They’re The Best

There haven’t been many high points the last five months. I’ve cried. I’ve been in shock. I’ve had bouts of paranoia. I haven’t slept well. I’ve slept too much. I’ve been angrier than I ever have, and sadder than I thought was possible. I’ve wanted to kill her. And I’ve wanted to kill me.

But there have been a few saving graces, and my children are one of them.

Much of December and January are a blur, but one date stands out: January 4th. That’s the night we told our three children we were getting divorced. The details of that night will be a separate post, but this is about a few days afterwards.

They knew I was moving out, and they (at least my eldest) knew that money was tight. One night I came home from work and found a ziploc bag of change on my nightstand labeled “$5.00 for your house”. I immediately teared up.

I don’t remember if I ever said anything about it. I don’t know if I needed to. But I do know that it’s in my nightstand and that it will never be spent.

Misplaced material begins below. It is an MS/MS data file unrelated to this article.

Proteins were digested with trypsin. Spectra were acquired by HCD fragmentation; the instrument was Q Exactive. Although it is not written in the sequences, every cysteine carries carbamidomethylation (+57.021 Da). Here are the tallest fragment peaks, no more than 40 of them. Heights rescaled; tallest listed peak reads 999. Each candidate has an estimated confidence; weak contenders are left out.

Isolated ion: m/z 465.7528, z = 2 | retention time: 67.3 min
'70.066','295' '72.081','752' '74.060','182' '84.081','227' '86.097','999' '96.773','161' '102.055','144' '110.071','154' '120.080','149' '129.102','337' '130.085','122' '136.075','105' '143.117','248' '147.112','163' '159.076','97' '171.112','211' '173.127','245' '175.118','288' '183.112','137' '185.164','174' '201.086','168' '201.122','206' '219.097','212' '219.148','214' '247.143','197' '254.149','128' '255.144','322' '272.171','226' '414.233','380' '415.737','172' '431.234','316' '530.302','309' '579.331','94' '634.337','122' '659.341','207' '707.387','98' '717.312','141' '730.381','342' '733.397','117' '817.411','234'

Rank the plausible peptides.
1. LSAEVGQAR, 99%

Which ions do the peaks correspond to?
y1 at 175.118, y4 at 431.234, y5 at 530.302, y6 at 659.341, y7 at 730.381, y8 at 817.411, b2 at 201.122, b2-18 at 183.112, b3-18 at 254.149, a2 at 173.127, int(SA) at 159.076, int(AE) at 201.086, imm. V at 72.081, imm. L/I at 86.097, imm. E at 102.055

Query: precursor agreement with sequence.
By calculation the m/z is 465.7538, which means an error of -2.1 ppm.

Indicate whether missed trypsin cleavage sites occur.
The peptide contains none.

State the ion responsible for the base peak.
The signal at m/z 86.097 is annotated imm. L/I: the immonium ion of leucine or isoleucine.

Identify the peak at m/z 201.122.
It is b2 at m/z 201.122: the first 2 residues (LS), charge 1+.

My children have seen sides of me in the last few months that they never have before. They don’t know all the details of what’s going on, but they know that Daddy is frustrated and sad – so they do everything they can to help out and make me smile.

Today, to be divorced means to be grateful for my children – the only part of my old life that I want to remember. They’re the best.


Kramer vs. Kramer

Kramer vs. Kramer came out in 1979. A couple years later, it was on Showtime and I would occasionally catch parts of it while I was flipping channels. I was probably only 8 years old, but the movie had a profound effect on me.

I remember one scene in particular where the boy, Billy, falls from a jungle gym and hits his teeth on one of the bars. The dad, played by Dustin Hoffman, rushes over to him, scoops him up and goes for help. The boy bleeding and crying hysterically, the dad panicked but trying to keep it together, the mom nowhere to be found, all made me very scared and sad. My parents were going through their own marriage problems at the time and I wondered if I’d be the next Billy.

For better of worse, my parents stayed together. But now I have three children who could all be in that scene. My wife hasn’t left them completely, but she sure is fond of being a part-time parent. She’s “rediscovering” herself, whatever the fuck that means. I guess when you marry someone you don’t really love and feel like you’ve wasted 15 years of your life, there’s rediscovering to do. I just wish my children didn’t have to suffer for it.

She still refers to all of us a “a family” and it makes me sick. No, we’re not a family anymore. There’s me with the kids sometimes and there’s her with the kids sometimes. She broke up our family – and I hate her for it.

Today, to be divorced means I hate her.